• 1080p HD video 
  • Rechargeable lithium-ion battery (included)
  • Available in multiple colors including white, black, red and khaki

Olympus E-PM2 (inc 14-42mm zoom) | www.olympus.com | buy now

Another diminutive mirrorless camera, the Olympus PEN E-PM2 (also known as the 'Pen Mini') offers a FourThirds sensor, sensor-shift image stabilization, and a 3-inch touchscreen LCD. Like the Nikon 1 S1, it doesn’t have a mode dial. Its 16-megapixel Four-Thirds CMOS sensor is the same one found in the high-end Olympus OM-D E-M5, but the E-PM2 has a form factor and an interface that’s designed with novices in mind.

Dubbed the 'PEN Mini', the E-PM2's Live Guide feature lets you adjust in-camera settings (aperture, exposure compensation, shutter speed, white balance, color saturation, etc.) using simple terms such as 'Blur Background' and 'Express Motion' instead of diving into aperture and shutter adjustments. Of course, you can adjust those settings the traditional way in the camera’s manual, aperture-priority, and shutter-priority modes.

Its touchscreen supports touch-to-focus and touch-shutter operations, and autofocus speeds are a major strong suit. ISO settings also reach into the stratosphere compared with most compact cameras, with a range of 200-25,600. Continuous-shooting speeds max out at 8fps for full-resolution shots (with fixed focus), and the camera also records 1080p/30fps video. And as is the case with many Olympus cameras, the creative filters included in the E-PM2 are extensive and very effective. We reviewed the E-PM2 recently and were very impressed.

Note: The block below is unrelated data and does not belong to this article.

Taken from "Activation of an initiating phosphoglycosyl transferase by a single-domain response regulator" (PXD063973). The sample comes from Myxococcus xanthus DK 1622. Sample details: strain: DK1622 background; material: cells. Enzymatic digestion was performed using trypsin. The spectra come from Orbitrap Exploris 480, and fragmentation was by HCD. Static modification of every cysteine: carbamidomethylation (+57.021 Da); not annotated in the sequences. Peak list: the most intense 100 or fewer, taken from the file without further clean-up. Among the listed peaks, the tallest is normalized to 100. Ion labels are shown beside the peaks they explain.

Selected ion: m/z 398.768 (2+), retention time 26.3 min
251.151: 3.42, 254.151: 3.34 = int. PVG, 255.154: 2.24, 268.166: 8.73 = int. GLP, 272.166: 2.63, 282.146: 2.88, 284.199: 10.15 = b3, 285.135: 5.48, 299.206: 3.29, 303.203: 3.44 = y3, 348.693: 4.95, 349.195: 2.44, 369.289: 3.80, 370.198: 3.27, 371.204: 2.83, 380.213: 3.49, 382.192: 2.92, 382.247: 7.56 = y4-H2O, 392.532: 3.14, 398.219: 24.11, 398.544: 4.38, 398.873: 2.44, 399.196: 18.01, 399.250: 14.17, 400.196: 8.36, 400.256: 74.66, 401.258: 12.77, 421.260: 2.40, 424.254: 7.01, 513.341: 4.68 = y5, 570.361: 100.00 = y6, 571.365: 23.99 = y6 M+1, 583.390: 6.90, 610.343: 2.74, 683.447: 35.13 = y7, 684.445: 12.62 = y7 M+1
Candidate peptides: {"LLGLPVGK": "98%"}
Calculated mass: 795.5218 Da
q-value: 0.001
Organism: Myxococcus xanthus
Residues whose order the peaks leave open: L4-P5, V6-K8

Key Features

  • 16MP CMOS sensor
  • Micro Four Thirds lens mount 
  • ISO 200-25600
  • 3in, 460k-dot rear LCD (touch-sensitive)
  • 1080p HD video 
  • Available in silver, black and red

Canon EOS Rebel SL1 (inc 18-55mm zoom) | www.canon.com | buy now

A lot of people think there’s no substitute for a proper through-the-lens optical viewfinder, and the Canon EOS Rebel SL1 offers that DSLR-only feature in a body that isn’t much bigger than a mirrorless camera. Canon proudly bills the SL1 as the 'world’s smallest and lightest DSLR,' and it has the same 18 megapixel APS-C sensor and DIGIC 5 image processor as the bigger EOS Rebel T5i.

Its small size is definitely a key selling point of the SL1, which despite its slimmed-down body remains comfortable to use. Core specs include an ISO range of 100-12800 (expandable up to to 25,600), aperture- and shutter-priority modes, 4fps continuous shooting, RAW capture, and a fixed 3-inch touchscreen that supports touch-focus and menus. There’s also a traditional mode dial and control wheel on the top of the camera, so you’re not stuck with the touchscreen as the only way to dial everything in.